Canada was the winner of the growth race among members of the G7 in 2017, leading with a 3.2% year-over-year increase in real GDP fueled by strong consumer demand (housing, most notably) and a robust auto sector. But the hoopla may be short-lived: Canada’s growth prospects are expected to moderate in 2018, keeping pace with the U.S., its major trading partner to the south.


That’s the big-picture story for 2018. But against this backdrop lies a complex subtext resulting in a broad range of strategy scenarios for senior finance executives and a variety of important issues that will be keeping them up at night. Nevertheless, what the main concerns are for the coming year depends on which person you ask.



The most recent Global Economic Conditions Survey (GECS), carried out jointly by ACCA (Association of Chartered Certified Accountants) and IMA® (Institute of Management Accountants), provides some answers. (The GECS is the largest regular economic survey of accountants around the world in terms of both the number of respondents and the range of economic variables it monitors.) The GECS for the fourth quarter of 2017 attracted 4,011 responses from ACCA and IMA members around the world, including more than 250 CFOs. (See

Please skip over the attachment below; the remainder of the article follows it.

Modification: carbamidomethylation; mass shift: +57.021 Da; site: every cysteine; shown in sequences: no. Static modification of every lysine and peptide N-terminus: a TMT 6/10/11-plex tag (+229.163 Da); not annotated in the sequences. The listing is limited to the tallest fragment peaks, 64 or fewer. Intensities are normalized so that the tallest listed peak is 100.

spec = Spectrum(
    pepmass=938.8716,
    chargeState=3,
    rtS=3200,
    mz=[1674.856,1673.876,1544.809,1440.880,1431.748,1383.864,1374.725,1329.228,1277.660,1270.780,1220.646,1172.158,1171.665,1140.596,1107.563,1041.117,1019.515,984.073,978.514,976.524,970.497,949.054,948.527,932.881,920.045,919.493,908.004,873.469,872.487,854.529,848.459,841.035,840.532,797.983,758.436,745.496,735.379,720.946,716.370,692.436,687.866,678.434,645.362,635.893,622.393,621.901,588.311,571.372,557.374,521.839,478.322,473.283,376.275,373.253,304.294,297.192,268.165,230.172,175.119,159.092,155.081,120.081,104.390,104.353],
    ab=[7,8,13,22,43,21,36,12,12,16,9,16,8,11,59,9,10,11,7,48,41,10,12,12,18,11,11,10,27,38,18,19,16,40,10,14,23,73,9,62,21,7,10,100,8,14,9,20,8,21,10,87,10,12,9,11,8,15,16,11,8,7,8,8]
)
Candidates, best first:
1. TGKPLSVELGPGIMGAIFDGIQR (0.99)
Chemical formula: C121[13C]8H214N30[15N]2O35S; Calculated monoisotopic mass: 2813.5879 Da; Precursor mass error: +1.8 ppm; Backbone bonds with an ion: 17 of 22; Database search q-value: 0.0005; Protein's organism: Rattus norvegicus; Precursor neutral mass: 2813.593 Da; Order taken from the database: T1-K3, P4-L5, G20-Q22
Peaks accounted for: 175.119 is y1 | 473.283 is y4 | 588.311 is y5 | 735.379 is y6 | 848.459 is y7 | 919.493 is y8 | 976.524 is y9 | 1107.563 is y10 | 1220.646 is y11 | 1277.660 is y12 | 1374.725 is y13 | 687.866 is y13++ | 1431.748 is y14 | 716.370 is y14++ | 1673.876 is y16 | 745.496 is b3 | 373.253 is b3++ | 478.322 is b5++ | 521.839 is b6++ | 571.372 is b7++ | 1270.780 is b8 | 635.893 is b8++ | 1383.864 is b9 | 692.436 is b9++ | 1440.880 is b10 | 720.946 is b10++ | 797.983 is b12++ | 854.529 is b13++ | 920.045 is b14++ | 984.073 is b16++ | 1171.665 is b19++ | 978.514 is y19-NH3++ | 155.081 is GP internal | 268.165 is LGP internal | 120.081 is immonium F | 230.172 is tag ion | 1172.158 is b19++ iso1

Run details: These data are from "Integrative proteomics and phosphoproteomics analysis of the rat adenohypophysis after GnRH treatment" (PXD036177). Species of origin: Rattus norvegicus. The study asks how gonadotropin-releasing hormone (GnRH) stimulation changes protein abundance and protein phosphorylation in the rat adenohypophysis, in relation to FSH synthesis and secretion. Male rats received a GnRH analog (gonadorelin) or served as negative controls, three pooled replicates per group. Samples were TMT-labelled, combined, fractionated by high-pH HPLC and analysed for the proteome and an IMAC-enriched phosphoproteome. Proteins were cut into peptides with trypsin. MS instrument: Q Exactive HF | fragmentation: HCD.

Results show that, on the whole, accountants around the world were regaining confidence in the global economy although they weren’t bullish yet. As expected, confidence was relatively high in South Asia, Africa, and Asia Pacific, but the picture was dramatically different in the U.K. Brexit, of course, is running in the background, causing insecurity on many fronts. According to 49% of the ACCA/IMA respondents, the biggest concern for U.K. finance executives is rising costs. The pound’s falling value, which has resulted in increased import prices, is the culprit. Finance executives also believe that the risks created by Brexit far exceed the opportunities as per the third-quarter 2017 survey.